Relaxed Concentration: Focus Without Judgment

This article is an excerpt from the Shortform book guide to "The Inner Game of Tennis" by W. Timothy Gallwey. Shortform has the world's best summaries and analyses of books you should be reading.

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What is relaxed concentration? How can it improve your game?

Relaxed concentration is the idea that you can have focus without trying too hard, or psyching yourself out. When you’re using relaxed concentration, it’s important not to be judgmental.

Read more about relaxed concentration and what it means in tennis.

Relaxed Concentration: How Much Relaxing Is Too Much?

If this problem is related to trying too hard, and the answer is to relax, how far should we go? How much “trying” is enough? The answer is that there is a significant difference between “trying hard” and physical effort. We can think of “trying hard” as Self 1 castigating Self 2, while “effort” is the physical exertion it takes to do well. Think about the following example of Joan hitting a forehand:

Example of relaxed concentration: Joan’s Forehand

Joan comes in for a tennis lesson complaining that she is constantly hitting the ball on the frame rather than nicely on the strings. Her eyesight is fine and she appears to be limber enough. But when her coach serves her 10 forehands, she hits eight on the frame. 

Next, he asks her to try very hard to hit all 10 on the strings, expecting worse results. She actually manages to do a little better, hitting only 6/10 on the frame. After that, he asks her to try to hit balls on the frame. She hits 4/10 on the frame and takes this at first to mean that she can never do what she tells herself to. She says this in frustration, but it actually might be the key to improving her game. 

Next, he asks her to focus on the seams of the ball and not on the frame or the center of the racket at all. She hits 9/10 well, only 1/10 on the frame.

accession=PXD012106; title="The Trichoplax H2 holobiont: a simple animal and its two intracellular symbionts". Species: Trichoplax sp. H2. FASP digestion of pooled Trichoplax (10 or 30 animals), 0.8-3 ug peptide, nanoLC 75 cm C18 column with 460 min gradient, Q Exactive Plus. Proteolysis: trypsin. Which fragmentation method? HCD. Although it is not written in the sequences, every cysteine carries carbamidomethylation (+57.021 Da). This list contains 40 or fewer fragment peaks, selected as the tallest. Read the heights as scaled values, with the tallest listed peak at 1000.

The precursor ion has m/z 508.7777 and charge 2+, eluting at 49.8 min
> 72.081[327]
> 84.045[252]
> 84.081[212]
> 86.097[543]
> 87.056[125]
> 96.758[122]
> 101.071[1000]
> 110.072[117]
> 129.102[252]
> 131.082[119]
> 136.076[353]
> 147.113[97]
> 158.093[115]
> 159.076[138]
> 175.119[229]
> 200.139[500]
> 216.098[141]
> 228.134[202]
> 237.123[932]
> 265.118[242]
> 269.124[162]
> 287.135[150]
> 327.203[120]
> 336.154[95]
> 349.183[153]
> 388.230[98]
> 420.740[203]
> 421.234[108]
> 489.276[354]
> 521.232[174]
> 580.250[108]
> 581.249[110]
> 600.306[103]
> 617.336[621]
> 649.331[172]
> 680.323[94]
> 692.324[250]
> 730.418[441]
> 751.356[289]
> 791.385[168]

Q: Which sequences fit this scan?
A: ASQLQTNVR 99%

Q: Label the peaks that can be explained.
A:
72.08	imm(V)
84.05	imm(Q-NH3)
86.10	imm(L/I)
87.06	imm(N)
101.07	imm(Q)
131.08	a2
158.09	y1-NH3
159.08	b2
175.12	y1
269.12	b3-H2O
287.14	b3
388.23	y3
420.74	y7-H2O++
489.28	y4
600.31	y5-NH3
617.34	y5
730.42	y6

Joan didn’t exert less actual physical effort, she just exerted herself in a more productive way. She trained her focus on the ball rather than on not screwing up.

Players who successfully master the Inner Game are good at three specific skills:

  • First, figuring out their own desired outcome: You decide that you want to start hitting all of your shots deeper in the court. 
  • Second, trusting Self 2 and not interfering too much: You allow your body to do the work and develop the habits necessary to make your shots go deeper. 
  • Third, thinking about themselves “nonjudgmentally”—noticing what is happening without passing a value judgment on their performance: Even if you aren’t hitting all of your shots better right away, you don’t chastise yourself but you do recognize where your shots are going.

Each of these adds up to “relaxed concentration,” which is the Platonic ideal of a successful tennis player: fully in control and fully relaxed at the same time. 

Relaxed Concentration: Focus Without Judgment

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Here's what you'll find in our full The Inner Game of Tennis summary:

  • Why tennis is actually a mind game
  • How to quiet the mind and concentrate intently
  • Why your self-worth shouldn't be dependent on how you do in competition

Carrie Cabral

Carrie has been reading and writing for as long as she can remember, and has always been open to reading anything put in front of her. She wrote her first short story at the age of six, about a lost dog who meets animal friends on his journey home. Surprisingly, it was never picked up by any major publishers, but did spark her passion for books. Carrie worked in book publishing for several years before getting an MFA in Creative Writing. She especially loves literary fiction, historical fiction, and social, cultural, and historical nonfiction that gets into the weeds of daily life.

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